Time passed smoothly and most importantly accurately until 1800. Unfortunately 1800 was not a leap year in the new Gregorian calendar but would have been in the old Julian system. Thus the treasury moved the start of the UK tax year from the April 5 to the April 6 and it has remained there ever since!
A director’s loan account is simply a mechanism for recording transactions between the director and the company. In a family or personal company situation, transactions between the director and the company are commonplace. The director may lend money to the company or borrow from it, the director’s behalf and salary or dividend payments may be credited to the account. However, there are tax consequences if the account is overdrawn at the year end and remains so at the corporation tax due date.
One of the main benefits that may be available to a director of a personal or family company is the ability to borrow easily and cheaply, assuming that the company has the funds available. The rules make it possible for the director to borrow up to £10,000 for up to 21 months without any tax consequences. If the amount exceeds £10,000 – even for as little as one day – there will be a benefit in kind charge to pay on the loan. However, this is likely to be significantly cheaper than the cost of a commercial loan, and will not entail the costs and restrictions inherent in obtaining a commercial loan. If the directors loan account is overdrawn at the end of the accounting period and remains overdrawn at the time at which the corporation tax for the period is due nine months and one day after the year end, the company is required to pay a tax charge on the outstanding loan balance (a ‘section 455’ charge). The charge is 32.5% of the outstanding loan balance and is payable with the corporation tax for the period. The rate of tax is the same as the higher rate of tax on dividends.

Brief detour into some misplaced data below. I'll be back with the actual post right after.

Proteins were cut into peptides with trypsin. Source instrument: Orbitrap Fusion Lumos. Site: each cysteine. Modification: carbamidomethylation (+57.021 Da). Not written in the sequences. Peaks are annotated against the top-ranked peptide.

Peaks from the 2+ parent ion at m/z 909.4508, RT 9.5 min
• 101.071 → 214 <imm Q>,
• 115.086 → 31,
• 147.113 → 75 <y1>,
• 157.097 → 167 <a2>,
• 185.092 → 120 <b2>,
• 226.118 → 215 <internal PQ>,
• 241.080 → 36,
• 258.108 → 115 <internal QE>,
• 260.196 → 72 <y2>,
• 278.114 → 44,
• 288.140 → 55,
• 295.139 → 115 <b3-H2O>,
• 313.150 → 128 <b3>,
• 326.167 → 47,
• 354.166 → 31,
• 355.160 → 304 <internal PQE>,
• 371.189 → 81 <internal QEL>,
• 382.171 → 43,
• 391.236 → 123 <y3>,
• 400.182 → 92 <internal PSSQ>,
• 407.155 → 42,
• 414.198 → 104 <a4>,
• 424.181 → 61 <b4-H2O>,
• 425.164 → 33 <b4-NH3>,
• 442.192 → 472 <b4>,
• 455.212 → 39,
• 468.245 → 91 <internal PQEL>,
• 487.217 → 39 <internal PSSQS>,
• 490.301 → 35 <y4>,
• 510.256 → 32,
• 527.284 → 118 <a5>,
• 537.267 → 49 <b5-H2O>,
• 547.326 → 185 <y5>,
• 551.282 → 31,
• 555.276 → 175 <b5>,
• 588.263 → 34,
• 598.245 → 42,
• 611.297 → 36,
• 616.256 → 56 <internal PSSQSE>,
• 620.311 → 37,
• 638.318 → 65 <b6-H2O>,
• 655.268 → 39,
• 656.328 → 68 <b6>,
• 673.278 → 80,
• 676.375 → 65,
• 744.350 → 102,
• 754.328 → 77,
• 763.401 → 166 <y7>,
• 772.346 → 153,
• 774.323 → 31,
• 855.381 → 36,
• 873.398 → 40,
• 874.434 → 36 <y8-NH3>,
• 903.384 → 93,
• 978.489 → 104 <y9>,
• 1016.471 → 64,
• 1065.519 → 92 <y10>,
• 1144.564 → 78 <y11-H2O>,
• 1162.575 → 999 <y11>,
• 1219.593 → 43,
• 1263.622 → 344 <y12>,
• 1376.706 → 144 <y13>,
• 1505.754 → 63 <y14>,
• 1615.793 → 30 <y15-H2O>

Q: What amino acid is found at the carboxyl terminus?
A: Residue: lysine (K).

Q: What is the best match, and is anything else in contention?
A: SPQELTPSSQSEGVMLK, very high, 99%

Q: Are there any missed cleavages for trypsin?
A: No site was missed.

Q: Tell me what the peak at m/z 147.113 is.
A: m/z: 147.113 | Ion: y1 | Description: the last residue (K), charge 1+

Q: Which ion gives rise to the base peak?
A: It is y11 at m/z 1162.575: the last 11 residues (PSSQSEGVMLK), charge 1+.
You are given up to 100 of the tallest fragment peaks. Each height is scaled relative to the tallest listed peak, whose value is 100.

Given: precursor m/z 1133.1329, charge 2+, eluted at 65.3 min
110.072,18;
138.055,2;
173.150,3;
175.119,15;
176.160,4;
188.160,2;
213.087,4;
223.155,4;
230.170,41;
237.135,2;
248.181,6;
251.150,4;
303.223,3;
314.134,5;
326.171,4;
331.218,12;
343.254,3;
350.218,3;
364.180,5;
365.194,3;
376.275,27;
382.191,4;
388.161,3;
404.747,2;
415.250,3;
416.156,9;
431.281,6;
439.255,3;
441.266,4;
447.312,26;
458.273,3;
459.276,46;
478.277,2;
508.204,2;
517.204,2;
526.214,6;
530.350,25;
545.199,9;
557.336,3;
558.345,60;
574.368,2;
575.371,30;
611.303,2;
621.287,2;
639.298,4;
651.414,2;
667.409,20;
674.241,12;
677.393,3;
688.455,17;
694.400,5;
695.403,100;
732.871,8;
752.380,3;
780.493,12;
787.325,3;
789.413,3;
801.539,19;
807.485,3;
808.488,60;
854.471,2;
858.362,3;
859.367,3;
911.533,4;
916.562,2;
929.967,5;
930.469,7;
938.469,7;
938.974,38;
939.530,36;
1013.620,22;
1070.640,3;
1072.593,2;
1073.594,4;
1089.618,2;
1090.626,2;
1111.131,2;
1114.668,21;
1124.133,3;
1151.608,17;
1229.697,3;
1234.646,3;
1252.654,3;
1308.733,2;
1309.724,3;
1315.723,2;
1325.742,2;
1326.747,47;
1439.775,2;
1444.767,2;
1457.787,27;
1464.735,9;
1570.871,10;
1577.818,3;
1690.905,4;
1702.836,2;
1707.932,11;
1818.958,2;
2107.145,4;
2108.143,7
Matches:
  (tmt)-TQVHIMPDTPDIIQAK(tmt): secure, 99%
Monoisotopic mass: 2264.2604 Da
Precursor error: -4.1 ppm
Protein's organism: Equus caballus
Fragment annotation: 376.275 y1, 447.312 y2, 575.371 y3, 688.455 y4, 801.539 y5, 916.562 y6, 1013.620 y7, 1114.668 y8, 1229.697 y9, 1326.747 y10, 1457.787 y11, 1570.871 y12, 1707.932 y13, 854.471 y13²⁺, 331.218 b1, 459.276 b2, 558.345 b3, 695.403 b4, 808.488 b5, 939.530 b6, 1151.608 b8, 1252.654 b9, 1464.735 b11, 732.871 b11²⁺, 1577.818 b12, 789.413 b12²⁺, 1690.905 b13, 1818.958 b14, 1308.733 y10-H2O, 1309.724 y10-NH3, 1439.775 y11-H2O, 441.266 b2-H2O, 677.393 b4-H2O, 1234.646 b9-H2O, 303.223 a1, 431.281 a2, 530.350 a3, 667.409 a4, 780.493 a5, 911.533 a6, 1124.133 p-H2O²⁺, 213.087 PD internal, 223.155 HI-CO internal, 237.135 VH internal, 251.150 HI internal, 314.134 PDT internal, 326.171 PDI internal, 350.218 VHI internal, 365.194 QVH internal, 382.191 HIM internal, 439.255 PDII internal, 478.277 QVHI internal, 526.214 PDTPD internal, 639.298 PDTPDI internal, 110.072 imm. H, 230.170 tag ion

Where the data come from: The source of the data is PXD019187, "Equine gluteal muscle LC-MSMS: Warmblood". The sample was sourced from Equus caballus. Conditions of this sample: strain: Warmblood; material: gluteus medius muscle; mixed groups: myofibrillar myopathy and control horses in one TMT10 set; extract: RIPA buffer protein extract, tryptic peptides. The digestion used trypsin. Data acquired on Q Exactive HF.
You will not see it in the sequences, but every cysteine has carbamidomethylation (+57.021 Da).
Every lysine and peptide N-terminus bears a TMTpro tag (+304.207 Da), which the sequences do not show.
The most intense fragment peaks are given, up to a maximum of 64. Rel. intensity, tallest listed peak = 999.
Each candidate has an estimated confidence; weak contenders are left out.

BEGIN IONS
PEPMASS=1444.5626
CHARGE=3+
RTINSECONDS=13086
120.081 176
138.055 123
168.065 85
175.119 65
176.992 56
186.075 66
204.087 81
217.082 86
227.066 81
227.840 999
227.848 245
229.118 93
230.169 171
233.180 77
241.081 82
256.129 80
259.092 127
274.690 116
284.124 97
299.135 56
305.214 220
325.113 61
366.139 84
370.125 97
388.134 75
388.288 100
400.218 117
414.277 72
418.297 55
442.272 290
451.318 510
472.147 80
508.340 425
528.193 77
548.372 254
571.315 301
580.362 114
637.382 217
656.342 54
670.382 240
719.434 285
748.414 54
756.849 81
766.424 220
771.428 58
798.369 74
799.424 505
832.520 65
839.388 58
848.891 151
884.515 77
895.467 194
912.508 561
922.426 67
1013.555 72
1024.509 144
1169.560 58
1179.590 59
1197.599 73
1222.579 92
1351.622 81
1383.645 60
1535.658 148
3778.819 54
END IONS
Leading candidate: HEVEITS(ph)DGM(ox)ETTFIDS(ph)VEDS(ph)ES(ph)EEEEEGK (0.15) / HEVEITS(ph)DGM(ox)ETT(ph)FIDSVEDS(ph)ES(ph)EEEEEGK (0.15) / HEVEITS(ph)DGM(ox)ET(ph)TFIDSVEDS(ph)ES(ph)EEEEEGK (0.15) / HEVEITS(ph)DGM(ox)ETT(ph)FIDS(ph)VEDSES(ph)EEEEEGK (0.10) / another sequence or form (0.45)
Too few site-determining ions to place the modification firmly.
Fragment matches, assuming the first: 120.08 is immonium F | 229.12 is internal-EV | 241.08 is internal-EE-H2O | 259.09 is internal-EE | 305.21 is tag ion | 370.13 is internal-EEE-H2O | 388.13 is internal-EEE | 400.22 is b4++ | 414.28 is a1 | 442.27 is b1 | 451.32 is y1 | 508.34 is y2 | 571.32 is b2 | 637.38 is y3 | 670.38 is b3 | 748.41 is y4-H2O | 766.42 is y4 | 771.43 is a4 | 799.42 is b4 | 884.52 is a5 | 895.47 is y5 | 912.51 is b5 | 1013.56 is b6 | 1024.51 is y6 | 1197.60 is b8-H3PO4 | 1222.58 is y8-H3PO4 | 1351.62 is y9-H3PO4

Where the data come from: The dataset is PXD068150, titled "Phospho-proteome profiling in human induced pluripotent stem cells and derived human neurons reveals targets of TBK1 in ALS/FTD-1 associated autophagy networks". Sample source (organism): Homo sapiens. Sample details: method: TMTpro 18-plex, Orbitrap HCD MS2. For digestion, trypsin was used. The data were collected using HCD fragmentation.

The section 455 tax can be avoided if any overdrawn loan account balance is cleared before the corporation tax due date. However, this will not always be the most tax-efficient option as depending on the route taken to clear the debt, the tax payable may be more than the section 455 tax. Further, the section 455 tax is repaid if the debt is cleared at a later date, with the repayment being due nine months and one day from the end of the accounting period in which it was cleared. This paves the way for paying the section 455 tax initially, clearing the loan at a later date when this can be done tax effectively and reclaiming the section 455 tax. If the director has sufficient funds to clear the debt, this will be beneficial from a tax perspective as it will prevent a section 455 charge from arising without triggering tax liabilities on the director. Whether it is worthwhile to pay the director a bonus or a dividend payment to clear the loan account will depend on the director’s personal circumstances – if this can be done tax-free or at a low rate of tax, it may be preferable to paying the section 455 charge. However, if the taxpayer is a higher or additional rate taxpayer, paying the section 455 tax will be the cheaper option. Remember, not only will the bonus or dividend need to be sufficient to clear the debt, it will also need to cover any associated tax and National Insurance.